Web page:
What is a Rectifier Transformer ?


What is a Rectifier Transformer ?

Rectifier transformers are different from normal power and distribution transformers because they are special transformers made for industrial application.
  • A rectifier transformer is a transformer which includes diodes or thyristors in the same tank. Voltage regulation may also be included. Rectifier transformers are used for industrial processes which require a significant direct current (dc) supply.
  • Typical processes would include dc traction, electrolysis, smelting operations, large variable speed drive trains, etc.  The Rectifier Transformer is used in applications which require high DC power such as in DC Traction Systems and in processes such as electrolysis and smelting.

  • Voltage regulation is achieved using Tap Changers in the HV side.
  • Rectifier Transformers are sometimes also known as Rectiformers.
  • Rectifier Transformers are usually connected to a bank.  Each Rectifier-Transformer is designed with an inherent phase shift such that the transformers attain the peak voltage one after another.
  • This ensures a steady supply at peak voltage.  Thus a system with five banks of rectifier transformers with twelve pulses at a phase shift of +12°, – 6°, 0°, + 6° and +12° will result in a system  with 60 pulses.
  • For example, in 750 Volts DC traction system, we have a 33 kV/ 292–292 Volts rectifier transformer with a vector group of “ Dd0y5” and this “292–292 volts” is fed into a 12 pulse rectifier to get the required 750 Volts DC.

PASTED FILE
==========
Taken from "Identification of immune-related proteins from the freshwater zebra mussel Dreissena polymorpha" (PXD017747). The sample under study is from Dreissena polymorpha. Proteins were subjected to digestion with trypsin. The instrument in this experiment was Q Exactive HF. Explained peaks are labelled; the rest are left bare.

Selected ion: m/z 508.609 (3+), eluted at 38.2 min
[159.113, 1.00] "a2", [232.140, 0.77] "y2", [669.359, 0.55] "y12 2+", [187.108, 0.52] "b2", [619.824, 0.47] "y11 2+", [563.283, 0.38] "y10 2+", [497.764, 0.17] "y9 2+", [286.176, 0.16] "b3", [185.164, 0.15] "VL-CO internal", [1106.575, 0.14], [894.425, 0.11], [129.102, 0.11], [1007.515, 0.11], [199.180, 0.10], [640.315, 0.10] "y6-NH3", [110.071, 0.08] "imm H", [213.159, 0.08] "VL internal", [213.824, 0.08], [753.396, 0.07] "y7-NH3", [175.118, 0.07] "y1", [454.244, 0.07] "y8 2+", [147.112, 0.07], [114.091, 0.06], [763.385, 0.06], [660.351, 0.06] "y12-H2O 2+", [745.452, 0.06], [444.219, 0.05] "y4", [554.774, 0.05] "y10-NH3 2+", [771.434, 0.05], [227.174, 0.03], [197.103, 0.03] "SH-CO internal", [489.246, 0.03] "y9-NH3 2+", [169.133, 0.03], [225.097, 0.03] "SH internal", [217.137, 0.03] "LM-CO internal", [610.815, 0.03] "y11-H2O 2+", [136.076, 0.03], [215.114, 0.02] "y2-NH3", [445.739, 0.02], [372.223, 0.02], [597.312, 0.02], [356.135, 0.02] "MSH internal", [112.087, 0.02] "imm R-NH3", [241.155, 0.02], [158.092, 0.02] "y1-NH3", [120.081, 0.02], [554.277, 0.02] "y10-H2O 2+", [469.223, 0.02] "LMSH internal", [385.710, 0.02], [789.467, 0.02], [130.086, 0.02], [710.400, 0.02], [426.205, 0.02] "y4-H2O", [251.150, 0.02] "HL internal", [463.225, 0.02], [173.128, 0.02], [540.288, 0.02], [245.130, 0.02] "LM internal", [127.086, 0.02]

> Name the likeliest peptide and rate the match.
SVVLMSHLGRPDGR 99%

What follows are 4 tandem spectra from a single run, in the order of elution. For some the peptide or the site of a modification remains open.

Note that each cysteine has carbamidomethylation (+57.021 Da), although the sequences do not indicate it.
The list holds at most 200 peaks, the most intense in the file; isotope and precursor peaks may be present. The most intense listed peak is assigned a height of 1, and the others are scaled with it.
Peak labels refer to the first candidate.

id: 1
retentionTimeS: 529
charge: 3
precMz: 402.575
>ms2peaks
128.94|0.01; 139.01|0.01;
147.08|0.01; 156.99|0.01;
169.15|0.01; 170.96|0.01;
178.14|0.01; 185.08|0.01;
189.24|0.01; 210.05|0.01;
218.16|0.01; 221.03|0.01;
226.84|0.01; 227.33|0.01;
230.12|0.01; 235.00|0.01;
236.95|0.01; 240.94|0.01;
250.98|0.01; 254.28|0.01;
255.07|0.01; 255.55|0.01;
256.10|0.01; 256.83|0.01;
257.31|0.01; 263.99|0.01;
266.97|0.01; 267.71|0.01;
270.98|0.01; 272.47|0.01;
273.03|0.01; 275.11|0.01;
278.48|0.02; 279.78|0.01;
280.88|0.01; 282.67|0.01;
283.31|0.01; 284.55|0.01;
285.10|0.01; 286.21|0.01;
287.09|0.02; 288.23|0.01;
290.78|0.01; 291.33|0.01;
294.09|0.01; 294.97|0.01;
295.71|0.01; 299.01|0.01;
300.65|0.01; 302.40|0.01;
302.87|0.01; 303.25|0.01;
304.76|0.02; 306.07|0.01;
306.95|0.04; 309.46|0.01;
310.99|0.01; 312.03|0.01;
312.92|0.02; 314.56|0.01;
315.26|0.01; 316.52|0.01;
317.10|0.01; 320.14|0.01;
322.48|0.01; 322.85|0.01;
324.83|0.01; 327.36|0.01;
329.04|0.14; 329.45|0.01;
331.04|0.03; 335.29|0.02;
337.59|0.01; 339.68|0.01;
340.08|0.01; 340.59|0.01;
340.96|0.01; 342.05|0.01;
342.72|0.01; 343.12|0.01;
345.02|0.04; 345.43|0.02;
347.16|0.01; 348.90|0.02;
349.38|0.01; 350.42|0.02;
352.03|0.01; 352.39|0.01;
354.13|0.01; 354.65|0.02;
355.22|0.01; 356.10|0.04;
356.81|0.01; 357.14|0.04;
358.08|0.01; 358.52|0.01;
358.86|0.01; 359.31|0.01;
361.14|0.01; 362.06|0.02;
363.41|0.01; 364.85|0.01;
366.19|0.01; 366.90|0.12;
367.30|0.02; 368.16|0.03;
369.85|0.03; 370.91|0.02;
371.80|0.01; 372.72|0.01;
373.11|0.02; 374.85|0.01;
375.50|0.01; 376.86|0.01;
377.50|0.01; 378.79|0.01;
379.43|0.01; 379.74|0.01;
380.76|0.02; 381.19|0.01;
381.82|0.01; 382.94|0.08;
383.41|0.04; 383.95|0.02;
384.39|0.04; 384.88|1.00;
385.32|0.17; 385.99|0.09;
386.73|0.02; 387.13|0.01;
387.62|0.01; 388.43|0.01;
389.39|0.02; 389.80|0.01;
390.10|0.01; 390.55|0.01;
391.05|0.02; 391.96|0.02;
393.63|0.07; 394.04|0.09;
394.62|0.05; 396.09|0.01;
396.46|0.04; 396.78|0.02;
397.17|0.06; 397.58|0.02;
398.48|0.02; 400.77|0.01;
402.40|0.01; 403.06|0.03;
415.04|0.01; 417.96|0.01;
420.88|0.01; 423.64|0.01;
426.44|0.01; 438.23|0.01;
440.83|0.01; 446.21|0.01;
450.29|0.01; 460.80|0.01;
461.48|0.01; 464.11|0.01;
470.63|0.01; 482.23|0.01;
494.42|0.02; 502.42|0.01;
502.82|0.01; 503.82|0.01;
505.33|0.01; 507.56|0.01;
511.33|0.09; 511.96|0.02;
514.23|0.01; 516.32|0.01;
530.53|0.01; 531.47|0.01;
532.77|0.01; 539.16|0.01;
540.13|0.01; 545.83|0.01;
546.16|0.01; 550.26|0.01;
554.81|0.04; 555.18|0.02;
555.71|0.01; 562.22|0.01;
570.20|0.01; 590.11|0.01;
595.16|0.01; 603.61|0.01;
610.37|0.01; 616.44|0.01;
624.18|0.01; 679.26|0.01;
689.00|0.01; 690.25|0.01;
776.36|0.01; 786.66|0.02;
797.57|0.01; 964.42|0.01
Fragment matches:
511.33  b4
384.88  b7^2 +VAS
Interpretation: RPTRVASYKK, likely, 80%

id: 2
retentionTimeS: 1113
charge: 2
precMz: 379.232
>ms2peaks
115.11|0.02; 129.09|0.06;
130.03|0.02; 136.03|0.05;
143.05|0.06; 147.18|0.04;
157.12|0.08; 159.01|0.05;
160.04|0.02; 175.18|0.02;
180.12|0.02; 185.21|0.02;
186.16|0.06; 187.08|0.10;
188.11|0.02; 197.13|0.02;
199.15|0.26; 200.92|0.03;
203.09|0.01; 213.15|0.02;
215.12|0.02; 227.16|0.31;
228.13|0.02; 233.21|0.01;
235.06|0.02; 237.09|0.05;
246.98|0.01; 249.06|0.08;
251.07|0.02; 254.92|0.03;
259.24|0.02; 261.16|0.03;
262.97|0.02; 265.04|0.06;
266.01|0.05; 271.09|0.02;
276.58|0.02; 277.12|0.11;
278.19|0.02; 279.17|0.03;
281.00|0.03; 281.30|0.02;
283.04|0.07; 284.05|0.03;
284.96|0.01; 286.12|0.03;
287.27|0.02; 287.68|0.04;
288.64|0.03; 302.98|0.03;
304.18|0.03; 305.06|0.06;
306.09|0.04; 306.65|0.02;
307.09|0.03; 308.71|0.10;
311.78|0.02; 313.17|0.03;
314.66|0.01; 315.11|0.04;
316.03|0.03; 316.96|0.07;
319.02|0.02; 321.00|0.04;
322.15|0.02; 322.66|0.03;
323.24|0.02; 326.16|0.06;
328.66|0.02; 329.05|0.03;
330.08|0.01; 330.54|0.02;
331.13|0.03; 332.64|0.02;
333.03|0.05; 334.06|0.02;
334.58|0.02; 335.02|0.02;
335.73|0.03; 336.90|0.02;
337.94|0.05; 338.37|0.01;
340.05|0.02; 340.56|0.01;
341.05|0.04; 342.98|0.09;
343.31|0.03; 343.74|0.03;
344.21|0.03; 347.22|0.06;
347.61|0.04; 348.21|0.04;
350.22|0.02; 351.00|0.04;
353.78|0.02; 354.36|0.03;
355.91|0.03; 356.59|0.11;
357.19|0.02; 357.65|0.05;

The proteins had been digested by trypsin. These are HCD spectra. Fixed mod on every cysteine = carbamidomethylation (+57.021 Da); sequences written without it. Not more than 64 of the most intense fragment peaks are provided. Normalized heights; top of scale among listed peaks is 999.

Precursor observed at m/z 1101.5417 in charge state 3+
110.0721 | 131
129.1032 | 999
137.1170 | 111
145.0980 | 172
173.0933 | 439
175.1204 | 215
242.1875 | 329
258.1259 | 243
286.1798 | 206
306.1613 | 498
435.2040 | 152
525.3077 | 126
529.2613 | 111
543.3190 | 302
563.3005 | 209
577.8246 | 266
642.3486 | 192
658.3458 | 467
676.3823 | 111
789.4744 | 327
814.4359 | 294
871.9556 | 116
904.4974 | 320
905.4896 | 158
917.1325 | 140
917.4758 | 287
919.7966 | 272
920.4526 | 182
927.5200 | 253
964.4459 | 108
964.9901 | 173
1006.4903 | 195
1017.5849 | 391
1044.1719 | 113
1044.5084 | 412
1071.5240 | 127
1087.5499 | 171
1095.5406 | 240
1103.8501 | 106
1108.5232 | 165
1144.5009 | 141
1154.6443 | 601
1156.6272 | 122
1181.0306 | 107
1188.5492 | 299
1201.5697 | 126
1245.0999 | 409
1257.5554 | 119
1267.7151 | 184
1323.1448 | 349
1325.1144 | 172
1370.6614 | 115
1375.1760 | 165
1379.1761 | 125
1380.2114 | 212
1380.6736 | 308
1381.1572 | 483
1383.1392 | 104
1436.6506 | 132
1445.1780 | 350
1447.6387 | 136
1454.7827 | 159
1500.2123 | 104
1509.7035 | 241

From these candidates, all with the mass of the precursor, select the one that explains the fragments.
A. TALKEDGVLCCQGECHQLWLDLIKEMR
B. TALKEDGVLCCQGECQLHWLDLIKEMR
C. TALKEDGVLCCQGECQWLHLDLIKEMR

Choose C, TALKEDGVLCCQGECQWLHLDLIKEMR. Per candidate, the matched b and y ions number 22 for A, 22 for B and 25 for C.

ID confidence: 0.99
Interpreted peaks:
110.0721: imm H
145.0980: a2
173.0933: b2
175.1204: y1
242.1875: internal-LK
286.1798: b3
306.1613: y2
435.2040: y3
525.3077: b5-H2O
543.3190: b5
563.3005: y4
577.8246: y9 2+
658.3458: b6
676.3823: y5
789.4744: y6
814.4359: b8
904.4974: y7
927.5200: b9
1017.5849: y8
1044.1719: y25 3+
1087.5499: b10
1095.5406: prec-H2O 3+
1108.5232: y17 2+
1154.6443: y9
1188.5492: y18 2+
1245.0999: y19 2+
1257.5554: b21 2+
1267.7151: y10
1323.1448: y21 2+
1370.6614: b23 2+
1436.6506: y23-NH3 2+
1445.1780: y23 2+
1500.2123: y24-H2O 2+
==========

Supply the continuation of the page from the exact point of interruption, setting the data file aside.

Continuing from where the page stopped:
Operation of Rectifier Transformers

  • Rectifier transformers can be liquid-immersed, dry-type, or cast-coil technology. Dry type transformers were primarily used in distribution-voltage classes. Dry type and cast coil — are limited by voltage and kVA size.
  • However, liquid-immersed transformers can be built to all voltage levels and current levels. High-fire-point fluids can be used for fire-protection considerations.
  • Voltage regulation is achieved with no-load or on-load tap changers on the high voltage side. Fine levels of voltage regulation can be achieved using saturable reactors on the secondary side. Regulation units may be built in or separate.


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